Do you live in a small space? It seems that in NYC our homes are never big enough for the amount of things we want to bring in, especially when a family is growing. That’s the thing about kids: they have stuff and they don’t like to throw anything out. And as adults, let’s face it: we like to hold onto our treasures as well. As an interior designer, I try to help my clients gently come to the realization that you can’t keep it all. That is what our memories are for. A good rule of thumb is when you bring something new into the space try to gently release something of equivalent size.
Do your teenage children still have rows and rows of stuffed animals lining the walls of their bedroom? Consider tossing the little darlings…that is the stuffed animals, not the kids. Do you have closets whose shelves are jammed with things that you have not used in at least 4 years, not to mention 10 years or 20 years? Go ahead and fill one garbage bag (not four – just one) with some of these things and toss them to the mighty NYC Sanitation Department. Look at the multitude of family pictures that line the windowsills of your living room. Pick four that you love and that are actually great shots, and remove the others. It is much more impactful when there are fewer.
Pare down. Live lean. Do with less. When you do this even on a small scale there can be an opening of sorts, physically, mentally and emotionally. Enter Designer. Now I can start to design intelligently for you and make a small space work for maximum impact, efficiency and beauty. Now I can help your apartment come to life with new ideas, inspiration and the space, literally, in which to do it.
So here’s what:
Use consistent flooring throughout, and I do like a dark floor because it encourages the eye to flow through to the end of the room.
Do not fill all the wall spaces with furniture around the perimeter of the room and cram everything in, simply because there is wall space. The only way this possibly works is if you are doing custom built-ins.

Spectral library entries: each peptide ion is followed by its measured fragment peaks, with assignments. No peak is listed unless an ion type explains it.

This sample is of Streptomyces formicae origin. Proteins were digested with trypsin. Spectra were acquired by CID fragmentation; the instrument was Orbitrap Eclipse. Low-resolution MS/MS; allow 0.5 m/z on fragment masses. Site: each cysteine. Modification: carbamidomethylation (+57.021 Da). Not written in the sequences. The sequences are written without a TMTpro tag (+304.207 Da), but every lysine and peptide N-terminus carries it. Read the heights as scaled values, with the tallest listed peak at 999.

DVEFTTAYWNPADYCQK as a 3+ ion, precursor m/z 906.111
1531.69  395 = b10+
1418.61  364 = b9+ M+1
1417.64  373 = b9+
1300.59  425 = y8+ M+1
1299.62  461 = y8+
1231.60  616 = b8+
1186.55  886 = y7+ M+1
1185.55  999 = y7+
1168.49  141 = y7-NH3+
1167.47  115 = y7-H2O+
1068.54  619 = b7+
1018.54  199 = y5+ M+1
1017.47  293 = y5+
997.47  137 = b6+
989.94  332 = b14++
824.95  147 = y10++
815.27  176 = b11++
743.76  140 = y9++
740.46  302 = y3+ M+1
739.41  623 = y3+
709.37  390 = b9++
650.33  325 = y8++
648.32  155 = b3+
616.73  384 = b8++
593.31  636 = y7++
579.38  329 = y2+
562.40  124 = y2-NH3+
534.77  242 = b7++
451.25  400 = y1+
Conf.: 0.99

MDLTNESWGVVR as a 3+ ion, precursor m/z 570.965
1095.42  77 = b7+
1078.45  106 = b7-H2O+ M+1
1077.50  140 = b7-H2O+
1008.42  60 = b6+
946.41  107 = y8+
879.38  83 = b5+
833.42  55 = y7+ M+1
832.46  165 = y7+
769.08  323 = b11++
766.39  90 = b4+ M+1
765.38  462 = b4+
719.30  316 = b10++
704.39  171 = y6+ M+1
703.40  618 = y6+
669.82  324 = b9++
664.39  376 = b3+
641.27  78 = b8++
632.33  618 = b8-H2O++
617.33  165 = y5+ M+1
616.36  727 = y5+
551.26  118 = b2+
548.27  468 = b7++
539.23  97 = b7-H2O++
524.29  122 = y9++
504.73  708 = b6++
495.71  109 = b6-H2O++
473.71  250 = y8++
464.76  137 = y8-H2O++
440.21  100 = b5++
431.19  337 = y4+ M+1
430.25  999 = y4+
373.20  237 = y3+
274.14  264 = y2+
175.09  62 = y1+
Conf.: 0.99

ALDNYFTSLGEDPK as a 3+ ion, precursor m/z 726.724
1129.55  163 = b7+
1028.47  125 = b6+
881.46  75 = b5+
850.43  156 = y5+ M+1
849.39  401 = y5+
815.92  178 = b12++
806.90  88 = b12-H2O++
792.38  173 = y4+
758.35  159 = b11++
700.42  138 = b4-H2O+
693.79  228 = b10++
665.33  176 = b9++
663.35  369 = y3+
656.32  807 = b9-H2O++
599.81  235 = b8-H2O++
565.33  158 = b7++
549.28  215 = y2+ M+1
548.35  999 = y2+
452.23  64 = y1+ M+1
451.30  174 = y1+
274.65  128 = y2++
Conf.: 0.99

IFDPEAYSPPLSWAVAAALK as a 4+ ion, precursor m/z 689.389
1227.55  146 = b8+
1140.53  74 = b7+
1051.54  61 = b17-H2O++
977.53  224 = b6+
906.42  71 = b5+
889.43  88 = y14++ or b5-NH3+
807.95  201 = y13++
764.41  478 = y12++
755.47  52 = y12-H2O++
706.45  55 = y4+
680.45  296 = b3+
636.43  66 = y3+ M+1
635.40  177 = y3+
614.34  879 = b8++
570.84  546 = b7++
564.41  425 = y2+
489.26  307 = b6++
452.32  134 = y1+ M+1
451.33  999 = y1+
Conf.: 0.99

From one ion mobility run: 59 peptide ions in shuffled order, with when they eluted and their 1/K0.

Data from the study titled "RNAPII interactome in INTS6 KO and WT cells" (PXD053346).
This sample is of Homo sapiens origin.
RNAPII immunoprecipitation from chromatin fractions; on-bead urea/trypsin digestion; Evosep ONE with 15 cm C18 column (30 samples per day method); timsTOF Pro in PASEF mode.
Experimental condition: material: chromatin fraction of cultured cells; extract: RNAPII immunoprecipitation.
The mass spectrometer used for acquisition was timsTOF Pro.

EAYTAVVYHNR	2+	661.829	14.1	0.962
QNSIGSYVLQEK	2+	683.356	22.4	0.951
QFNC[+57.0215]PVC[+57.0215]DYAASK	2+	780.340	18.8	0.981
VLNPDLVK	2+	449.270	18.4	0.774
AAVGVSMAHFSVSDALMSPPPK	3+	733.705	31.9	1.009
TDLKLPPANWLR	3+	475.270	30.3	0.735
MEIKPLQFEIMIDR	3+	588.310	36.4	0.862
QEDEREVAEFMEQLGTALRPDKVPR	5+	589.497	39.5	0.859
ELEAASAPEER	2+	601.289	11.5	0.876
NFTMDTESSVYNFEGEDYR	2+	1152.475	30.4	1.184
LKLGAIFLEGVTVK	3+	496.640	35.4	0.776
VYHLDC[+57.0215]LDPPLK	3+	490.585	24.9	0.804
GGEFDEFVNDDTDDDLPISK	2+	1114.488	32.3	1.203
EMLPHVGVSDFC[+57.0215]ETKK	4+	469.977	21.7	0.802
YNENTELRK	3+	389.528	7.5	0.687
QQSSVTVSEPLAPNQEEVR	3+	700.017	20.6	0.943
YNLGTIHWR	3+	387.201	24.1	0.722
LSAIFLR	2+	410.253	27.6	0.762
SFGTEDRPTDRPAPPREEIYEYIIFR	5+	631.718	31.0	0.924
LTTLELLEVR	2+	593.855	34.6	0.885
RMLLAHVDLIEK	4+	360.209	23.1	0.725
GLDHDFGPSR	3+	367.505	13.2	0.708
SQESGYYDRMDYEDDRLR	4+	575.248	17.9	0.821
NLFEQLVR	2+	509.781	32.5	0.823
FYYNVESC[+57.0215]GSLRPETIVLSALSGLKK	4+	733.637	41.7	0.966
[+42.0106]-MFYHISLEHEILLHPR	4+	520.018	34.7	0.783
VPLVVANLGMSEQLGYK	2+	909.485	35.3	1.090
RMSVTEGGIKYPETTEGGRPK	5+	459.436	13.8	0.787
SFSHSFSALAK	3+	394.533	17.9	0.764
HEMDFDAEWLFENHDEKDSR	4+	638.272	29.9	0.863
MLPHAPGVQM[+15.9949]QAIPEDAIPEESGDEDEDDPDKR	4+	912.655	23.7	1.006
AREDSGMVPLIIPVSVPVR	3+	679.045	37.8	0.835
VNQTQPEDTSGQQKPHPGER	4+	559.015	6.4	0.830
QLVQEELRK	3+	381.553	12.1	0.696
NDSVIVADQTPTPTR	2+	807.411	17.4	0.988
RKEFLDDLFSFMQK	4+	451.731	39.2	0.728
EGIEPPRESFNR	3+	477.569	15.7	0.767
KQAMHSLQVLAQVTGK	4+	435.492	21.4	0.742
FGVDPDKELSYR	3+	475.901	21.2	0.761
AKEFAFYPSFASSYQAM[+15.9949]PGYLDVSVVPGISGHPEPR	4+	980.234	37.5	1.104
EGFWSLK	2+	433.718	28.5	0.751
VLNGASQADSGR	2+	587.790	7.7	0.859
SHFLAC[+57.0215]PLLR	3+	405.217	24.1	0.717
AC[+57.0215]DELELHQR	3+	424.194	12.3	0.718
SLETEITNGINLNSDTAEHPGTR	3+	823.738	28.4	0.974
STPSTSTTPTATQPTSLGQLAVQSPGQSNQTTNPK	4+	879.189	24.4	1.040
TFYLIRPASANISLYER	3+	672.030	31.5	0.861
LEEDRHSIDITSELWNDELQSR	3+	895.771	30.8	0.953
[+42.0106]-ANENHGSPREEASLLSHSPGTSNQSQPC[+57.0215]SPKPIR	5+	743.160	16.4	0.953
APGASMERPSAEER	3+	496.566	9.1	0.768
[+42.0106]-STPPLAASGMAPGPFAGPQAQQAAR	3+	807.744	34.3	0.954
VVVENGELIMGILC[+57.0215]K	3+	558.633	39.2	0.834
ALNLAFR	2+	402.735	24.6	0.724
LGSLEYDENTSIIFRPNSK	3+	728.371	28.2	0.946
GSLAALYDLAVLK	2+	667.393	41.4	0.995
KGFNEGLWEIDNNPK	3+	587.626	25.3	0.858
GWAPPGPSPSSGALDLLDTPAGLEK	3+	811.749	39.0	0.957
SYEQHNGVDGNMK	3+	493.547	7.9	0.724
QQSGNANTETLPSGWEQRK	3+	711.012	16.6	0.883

In the bedroom, invest in some custom designed millwork around the bed and to the ceiling if possible. Incorporate the headboard. The wall space above the bed is potentially valuable storage space.
In the bathroom an integrated basin and counter can make the space feel open and clean and can create valuable extra inches for bath counter items.
Door heights matter. When they are higher, the eye moves up and this helps bring the ceiling up. If you are renovating, consider this.
Use lighting liberally, especially when you have a small space. When light sources are varied and everything is on dimmers, the space will be more interesting and you can zone the areas better. It is well worth it to have a generous budget for lighting and for the electrician.
If you have the space, put a desk/console behind the sofa. It’s a great way to incorporate the two functions in one room. But keep it tidy!
The image above is a built-in unit I designed for my client’s FOYER. There are two work stations for the kids. They use it on a daily basis.
Purchase a storage/captain’s bed and actually use it for everyday clothing. You may be able to do without a dresser if you are not a clothes hound. This will leave more room for a desk/work area if needed.
Invest in custom closet interior design, complete with drawers and shelves. Do this for every closet in the apartment. You will never regret this investment.
In a small space the details matter even more. You may not have the square footage for multiple floor plan options, so this is where you need to commit to the design. Keep the Devil out – let great design in.